In a large deep heavy bottom casserole, add oil and ground green seasoning and stir until lightly golden, do not allow the garlic to burn. Add cooked beans and fry together with seasoning for about 5 mins.

Green seasoning being fried before the addition of cooked beans.

Add the reserved bean liquid and extra water. The liquid should at least double the quantity of cups of rice, plus a bit more for the beans. In this case 7 cups of liquid to 3 cups rice along with the beans. Add a crumbled bouillon cube, cloves, salt & pepper.

The beans in the cooking liquid just coming to a boil. The rice will be added at this point.

Bring to a rapid boil and add the rice. Stir the grains well in the liquid and beans and leave the heat on medium high. Add a tablespoon of butter.

Tie together a bouquet garni of thyme leaves and parsley and leave to steam in the rice along with a whole pepper. The whole cloves are stuck into the whole pepper for easy removal after the cooking process. Do not cover the pot until all of the liquid has been absorbed. This is a crucial part of the process in the rice cooking.

A typical bouquet garni of spices used in Haitian cooking for flavoring rice, stews and sauces.

Lower the heat to the lowest setting and cover the pot tightly. Leave to steam for 20 minutes. Stir the rice grains gently to separate. Be careful not to allow the pepper to burst. This is the part if the process which is referred to as “etouffé le riz” or to allow to steam, low and slow. Cover and keep on the lowest temperature for an additional 10 minutes.

Remove bouquet garni and steamed pepper with the 3 whole cloves. Serve.

The rice and beans still in the stovetop in its final stages. The rice has just been fluffed and the bouquet garni removed.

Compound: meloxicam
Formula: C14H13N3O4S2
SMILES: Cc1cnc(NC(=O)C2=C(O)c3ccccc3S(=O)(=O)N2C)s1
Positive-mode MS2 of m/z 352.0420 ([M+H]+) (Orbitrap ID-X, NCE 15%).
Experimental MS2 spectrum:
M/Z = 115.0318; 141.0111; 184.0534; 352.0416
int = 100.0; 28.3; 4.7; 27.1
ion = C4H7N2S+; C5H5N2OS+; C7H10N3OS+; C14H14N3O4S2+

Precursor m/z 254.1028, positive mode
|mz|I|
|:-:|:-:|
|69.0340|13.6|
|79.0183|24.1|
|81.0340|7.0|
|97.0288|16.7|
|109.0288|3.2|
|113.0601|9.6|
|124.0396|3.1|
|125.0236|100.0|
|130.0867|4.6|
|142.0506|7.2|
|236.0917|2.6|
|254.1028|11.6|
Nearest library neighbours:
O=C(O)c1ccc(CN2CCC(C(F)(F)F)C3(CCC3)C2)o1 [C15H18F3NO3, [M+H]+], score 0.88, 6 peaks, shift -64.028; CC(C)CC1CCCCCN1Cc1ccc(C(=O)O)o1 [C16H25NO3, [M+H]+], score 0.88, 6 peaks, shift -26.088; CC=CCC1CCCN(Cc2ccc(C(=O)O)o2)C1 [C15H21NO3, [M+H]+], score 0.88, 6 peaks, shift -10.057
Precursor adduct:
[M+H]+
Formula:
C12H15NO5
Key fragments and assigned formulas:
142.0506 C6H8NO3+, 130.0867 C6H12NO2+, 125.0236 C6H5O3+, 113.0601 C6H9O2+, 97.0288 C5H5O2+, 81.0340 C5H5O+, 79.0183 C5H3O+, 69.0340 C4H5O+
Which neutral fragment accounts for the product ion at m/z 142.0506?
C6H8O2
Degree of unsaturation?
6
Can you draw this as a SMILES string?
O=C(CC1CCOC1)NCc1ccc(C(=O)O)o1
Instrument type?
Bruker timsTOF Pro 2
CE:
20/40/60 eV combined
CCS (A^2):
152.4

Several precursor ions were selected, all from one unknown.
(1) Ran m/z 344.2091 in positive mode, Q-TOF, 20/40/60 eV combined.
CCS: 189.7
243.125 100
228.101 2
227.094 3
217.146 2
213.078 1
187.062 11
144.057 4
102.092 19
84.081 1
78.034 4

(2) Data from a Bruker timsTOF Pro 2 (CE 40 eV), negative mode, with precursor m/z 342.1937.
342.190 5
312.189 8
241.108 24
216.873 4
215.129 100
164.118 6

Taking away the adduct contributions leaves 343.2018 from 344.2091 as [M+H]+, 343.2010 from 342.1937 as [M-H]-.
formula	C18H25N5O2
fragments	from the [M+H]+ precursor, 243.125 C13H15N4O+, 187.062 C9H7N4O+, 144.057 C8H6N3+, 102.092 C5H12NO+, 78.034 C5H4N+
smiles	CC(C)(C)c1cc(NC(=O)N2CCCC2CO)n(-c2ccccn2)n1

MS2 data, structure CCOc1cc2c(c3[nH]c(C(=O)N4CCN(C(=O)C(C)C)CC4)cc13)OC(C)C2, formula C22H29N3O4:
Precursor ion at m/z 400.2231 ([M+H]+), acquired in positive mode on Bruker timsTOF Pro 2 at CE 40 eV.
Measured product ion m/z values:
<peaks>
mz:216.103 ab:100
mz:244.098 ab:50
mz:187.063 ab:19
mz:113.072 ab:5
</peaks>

Recommendations: Serve hot along with a meat of your choice. A typical Haitian meal consists of rice and beans, chicken creole, fried pressed plantains and a green salad or some steamed vegetables. A bowl of spicy slaw or pickleez is also a very common condiment served at meals.

Creole goat with rice and beans, fried plantains and okra

I hope you enjoy this rice dish as much as we do in my home. Bon appetit !

4 Comments Add yours

  1. Lois Sizam- Bastareaud says:

    Awww Sharon,really enticing and apetising, as usual!

    Liked by 1 person

    1. Thanks Lois and I hope you try the recipe!

      Like

  2. Love the way you write and explain your recipes!!!

    Liked by 1 person

    1. Thank you so much. I appreciate your support!

      Liked by 1 person

Leave a Reply

Fill in your details below or click an icon to log in:

WordPress.com Logo

You are commenting using your WordPress.com account. Log Out /  Change )

Google+ photo

You are commenting using your Google+ account. Log Out /  Change )

Twitter picture

You are commenting using your Twitter account. Log Out /  Change )

Facebook photo

You are commenting using your Facebook account. Log Out /  Change )

w

Connecting to %s